Systemic Juvenile Idiopathic Arthritis
What Is Systemic Juvenile Idiopathic Arthritis?
Systemic juvenile idiopathic arthritis is a type of juvenile idiopathic arthritis (JIA). JIA is a group of disorders that causes arthritis (stiff, swollen, painful joints) in children.
Children with systemic juvenile idiopathic arthritis (systemic JIA) have periods of arthritis along with a fever and rash. They also may have swollen glands and problems with the heart, lungs, and blood.
Treatments can help with symptoms, so children can live a full and active life. The symptoms can go away for a time (called remission). In some kids, the condition goes away permanently.
What Are the Signs & Symptoms of Systemic Juvenile Idiopathic Arthritis?
Children with systemic JIA have:
- arthritis in one or more joints (usually the wrists, knees, and ankles) for more than 6 weeks
- high fevers that usually come and go for more than 2 weeks
- a rash
They may also have:
- anemia (low red blood cell count)
- an enlarged liver, spleen, or lymph nodes
- joint damage
- inflammation of the lining of the heart or lungs
What Causes Systemic Juvenile Idiopathic Arthritis?
All types of JIA happen when the immune system, which normally attacks germs, mistakenly attacks the joints. This causes inflammation (swelling and irritation) in the joints and other problems.
Systemic JIA can start anytime in kids 1 to 16 years old. Most cases start when a child is around 2 years old. The condition affects boys and girls equally.
Doctors don’t know exactly why kids and teens get JIA. “Idiopathic” means “from an unknown cause.” It can run in families but often does not. It’s likely due to a combination of:
- genetic (inherited) causes
- the way the immune system responds to infection and illness
- a trigger, such as an infection
How Is Systemic Juvenile Idiopathic Arthritis Diagnosed?
To diagnose systemic JIA, doctors:
- ask about symptoms
- do an exam
- ask whether other family members have had similar problems
- do X-rays or other imaging studies to look inside the joints
- order blood tests to check for:
- anemia or other blood problems
- inflammation in the body
- markers for some types of arthritis or autoimmune illnesses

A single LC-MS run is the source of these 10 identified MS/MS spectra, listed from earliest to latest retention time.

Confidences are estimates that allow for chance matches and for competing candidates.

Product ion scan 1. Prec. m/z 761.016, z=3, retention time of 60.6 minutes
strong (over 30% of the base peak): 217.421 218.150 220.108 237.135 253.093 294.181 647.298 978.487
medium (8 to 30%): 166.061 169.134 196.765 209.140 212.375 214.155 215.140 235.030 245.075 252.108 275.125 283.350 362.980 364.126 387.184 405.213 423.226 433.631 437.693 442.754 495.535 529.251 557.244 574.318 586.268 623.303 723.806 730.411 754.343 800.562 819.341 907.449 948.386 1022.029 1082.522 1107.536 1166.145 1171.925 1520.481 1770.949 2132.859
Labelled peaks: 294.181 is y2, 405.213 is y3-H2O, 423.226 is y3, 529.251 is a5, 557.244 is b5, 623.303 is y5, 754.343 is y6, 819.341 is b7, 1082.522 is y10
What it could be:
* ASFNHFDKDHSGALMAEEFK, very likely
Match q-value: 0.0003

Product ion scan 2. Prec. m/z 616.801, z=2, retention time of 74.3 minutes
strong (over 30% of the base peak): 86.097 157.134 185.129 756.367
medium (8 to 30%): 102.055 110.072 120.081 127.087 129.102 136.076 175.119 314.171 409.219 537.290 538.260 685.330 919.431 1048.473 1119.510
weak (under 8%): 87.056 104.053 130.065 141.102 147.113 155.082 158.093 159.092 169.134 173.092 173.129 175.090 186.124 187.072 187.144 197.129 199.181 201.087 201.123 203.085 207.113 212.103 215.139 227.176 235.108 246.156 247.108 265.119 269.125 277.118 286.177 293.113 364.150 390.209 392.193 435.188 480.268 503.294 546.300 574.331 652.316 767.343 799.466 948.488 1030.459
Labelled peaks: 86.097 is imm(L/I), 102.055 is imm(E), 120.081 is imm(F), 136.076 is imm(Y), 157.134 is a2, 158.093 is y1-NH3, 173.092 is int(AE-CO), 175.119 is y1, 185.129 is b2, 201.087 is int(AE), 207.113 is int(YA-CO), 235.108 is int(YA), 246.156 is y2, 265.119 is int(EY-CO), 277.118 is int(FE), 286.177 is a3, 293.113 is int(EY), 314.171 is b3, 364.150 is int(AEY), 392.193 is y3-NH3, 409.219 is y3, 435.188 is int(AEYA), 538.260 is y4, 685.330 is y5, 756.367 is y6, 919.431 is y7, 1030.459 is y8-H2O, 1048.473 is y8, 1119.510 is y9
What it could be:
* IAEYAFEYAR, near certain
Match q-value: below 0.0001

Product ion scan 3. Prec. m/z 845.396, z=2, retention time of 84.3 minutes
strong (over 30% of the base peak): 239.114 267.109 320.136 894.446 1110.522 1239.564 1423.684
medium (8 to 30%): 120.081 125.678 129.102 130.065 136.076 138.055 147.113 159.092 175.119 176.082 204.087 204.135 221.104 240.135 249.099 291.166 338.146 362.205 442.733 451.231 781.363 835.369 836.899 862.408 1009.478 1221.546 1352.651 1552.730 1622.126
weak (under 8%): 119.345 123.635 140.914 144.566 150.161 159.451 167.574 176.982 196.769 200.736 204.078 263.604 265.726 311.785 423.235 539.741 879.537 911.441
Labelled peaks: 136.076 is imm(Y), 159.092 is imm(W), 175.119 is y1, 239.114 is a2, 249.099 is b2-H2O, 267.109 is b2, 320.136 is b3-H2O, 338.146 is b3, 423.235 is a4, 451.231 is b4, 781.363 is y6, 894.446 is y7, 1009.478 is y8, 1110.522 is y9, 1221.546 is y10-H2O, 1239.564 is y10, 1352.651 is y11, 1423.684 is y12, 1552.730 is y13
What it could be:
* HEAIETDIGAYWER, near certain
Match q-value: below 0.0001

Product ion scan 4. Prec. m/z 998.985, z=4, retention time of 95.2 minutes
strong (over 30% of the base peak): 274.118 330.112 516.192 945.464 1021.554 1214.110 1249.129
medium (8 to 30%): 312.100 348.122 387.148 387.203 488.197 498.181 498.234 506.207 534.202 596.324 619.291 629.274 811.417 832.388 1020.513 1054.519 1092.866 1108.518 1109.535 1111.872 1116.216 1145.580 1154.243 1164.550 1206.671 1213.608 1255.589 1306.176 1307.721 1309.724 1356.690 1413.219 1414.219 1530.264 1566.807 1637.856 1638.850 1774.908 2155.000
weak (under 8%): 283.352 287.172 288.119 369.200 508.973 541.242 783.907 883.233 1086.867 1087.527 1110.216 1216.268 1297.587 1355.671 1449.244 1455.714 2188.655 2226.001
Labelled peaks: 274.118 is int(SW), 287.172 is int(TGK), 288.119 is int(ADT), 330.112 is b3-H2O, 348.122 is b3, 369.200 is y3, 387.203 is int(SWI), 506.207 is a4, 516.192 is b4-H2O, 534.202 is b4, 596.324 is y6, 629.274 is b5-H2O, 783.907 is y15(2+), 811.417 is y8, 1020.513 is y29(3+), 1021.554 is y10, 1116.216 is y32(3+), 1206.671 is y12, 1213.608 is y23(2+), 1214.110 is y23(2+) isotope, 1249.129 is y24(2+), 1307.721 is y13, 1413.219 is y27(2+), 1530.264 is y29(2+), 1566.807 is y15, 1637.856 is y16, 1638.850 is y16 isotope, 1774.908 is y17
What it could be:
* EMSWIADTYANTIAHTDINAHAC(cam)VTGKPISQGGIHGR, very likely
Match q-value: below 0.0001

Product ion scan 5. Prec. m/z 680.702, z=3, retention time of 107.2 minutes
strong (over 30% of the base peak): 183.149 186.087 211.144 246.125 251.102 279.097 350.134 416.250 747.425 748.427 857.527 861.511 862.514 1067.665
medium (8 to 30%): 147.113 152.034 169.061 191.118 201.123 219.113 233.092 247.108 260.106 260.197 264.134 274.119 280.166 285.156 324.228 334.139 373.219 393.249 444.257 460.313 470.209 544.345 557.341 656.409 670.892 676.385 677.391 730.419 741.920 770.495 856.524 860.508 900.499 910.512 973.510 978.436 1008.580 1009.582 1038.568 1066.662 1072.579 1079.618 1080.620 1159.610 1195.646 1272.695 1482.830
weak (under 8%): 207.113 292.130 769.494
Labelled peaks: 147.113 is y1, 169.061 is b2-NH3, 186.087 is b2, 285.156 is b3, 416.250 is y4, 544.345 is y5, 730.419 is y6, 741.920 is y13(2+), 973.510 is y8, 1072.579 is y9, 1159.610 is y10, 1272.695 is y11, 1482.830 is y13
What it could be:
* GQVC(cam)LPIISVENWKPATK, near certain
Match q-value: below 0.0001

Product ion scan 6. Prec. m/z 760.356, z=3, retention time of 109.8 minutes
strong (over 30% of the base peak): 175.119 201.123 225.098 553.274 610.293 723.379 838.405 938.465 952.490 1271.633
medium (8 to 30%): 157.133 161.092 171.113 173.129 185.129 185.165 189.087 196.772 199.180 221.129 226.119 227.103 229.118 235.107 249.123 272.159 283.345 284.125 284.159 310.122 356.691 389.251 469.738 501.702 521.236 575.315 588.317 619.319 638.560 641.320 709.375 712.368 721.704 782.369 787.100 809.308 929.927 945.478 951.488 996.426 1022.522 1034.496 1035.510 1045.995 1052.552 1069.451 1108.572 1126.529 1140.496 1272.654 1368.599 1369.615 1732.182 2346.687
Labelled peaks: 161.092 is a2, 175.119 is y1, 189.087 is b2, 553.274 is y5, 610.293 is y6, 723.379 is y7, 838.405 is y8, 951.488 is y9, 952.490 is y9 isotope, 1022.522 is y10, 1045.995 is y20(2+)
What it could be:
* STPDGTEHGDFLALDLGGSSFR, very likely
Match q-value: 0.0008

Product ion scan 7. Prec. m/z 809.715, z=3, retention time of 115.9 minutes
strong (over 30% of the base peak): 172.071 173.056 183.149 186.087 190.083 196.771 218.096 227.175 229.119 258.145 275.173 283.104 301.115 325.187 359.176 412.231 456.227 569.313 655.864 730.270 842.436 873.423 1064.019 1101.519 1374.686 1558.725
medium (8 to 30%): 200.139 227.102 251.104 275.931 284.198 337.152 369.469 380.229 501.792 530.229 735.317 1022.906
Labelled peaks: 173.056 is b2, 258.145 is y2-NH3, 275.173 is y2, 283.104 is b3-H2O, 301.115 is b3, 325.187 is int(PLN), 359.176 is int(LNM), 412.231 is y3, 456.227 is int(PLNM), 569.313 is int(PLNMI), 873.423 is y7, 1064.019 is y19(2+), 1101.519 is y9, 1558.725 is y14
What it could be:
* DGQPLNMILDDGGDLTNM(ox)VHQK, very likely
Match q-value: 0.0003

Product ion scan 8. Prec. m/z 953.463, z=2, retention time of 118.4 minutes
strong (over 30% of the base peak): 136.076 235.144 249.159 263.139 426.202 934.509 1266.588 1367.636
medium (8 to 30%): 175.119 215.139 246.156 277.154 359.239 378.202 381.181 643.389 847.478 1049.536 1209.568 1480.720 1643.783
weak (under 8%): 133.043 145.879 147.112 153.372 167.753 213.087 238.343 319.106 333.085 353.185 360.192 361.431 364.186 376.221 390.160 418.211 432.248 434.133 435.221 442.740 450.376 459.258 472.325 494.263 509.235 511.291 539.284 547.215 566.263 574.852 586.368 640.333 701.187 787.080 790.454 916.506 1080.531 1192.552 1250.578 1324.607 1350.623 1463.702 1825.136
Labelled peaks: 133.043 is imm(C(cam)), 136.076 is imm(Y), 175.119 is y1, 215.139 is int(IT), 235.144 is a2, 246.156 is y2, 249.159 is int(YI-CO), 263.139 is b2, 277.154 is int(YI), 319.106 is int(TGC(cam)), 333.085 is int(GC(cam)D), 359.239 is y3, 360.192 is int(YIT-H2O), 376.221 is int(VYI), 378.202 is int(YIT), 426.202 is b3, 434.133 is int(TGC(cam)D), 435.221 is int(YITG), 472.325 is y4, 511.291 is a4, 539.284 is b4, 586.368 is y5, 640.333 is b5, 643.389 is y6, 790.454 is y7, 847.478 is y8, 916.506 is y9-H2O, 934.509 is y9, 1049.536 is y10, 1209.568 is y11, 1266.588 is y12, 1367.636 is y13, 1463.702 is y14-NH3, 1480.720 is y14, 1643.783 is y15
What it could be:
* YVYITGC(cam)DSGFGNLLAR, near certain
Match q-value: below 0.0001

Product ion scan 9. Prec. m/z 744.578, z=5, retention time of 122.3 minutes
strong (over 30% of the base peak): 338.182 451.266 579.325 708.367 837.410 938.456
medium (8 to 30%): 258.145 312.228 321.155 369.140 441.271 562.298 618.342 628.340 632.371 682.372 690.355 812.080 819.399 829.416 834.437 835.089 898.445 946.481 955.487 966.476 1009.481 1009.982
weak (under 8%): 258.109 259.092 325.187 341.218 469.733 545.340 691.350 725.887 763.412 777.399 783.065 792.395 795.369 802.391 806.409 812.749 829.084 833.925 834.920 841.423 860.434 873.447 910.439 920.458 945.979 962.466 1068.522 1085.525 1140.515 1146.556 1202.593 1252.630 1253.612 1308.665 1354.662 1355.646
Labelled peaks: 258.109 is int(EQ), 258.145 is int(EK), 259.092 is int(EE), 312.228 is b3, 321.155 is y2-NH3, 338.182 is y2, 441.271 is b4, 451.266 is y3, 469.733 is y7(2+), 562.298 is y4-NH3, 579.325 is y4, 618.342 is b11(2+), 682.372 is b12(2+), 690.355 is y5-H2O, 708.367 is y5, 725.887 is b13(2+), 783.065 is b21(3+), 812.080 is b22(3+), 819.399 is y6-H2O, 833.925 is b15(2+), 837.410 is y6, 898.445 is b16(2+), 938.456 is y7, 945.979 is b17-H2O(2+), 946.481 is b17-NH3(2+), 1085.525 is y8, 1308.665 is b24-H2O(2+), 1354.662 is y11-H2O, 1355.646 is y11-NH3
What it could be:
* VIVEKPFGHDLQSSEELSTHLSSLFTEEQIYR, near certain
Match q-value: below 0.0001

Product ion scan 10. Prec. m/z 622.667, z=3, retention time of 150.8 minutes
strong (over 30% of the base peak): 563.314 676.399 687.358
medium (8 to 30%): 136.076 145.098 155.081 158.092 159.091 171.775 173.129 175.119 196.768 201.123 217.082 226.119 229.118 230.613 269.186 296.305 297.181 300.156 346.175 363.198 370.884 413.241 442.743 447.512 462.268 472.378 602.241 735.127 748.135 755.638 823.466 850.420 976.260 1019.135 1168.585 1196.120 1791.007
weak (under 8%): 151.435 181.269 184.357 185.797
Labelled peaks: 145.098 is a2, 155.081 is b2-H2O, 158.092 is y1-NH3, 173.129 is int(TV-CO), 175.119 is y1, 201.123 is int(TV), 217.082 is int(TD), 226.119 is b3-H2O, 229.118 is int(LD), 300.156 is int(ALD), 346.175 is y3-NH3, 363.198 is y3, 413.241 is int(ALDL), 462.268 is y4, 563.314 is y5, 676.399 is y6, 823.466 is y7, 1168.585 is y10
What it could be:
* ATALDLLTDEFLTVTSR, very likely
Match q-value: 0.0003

Sometimes, an orthopedic surgeon (bone doctor) takes samples of joint fluid or synovium (the lining of the joints). The sample is sent to a lab for testing.
How Is Systemic Juvenile Idiopathic Arthritis Treated?
Systemic JIA is treated by a care team that includes:
- a (for problems with joints and connective tissue)
- a primary care doctor (such as a pediatrician or family medicine doctor)
- a physical therapist
Treatment goals are to ease pain and inflammation, improve strength and flexibility, and prevent joint damage. Treatment usually includes medicines to ease inflammation and physical therapy.
Sometimes surgery is needed for damaged joints.
What Other Problems Can Happen?
Rarely, kids with JIA can get a life-threatening problem called macrophage activation syndrome. It happens when the immune system becomes too active and damages some of the body’s organs. It can lead to severe diarrhea, bleeding, hearing loss, confusion, and seizures.
Macrophage activation syndrome needs treatment right away:
- Go to the emergency room if your child has severe diarrhea, bleeding, confusion, or seizures, or seems very sleepy.
How Can Parents Help?
Systemic JIA usually is a lifelong disease, but treatments can help ease pain, keep kids active, and prevent long-term joint damage. To help your child:
- Be sure your child takes all medicines exactly as directed.
- Work with the physical therapist to develop a regular exercise program. This will help keep your child’s muscles strong and flexible.
- Learn all you can about systemic JIA with your child. Your care team is a great resource. You also can find information and support online at:
- Juvenile Idiopathic Arthritis
- Polyarticular Juvenile Idiopathic Arthritis
- Enthesitis-Related Juvenile Arthritis
- Joint Aspiration (Arthrocentesis)
- Juvenile Idiopathic Arthritis (JIA) Factsheet (for Schools)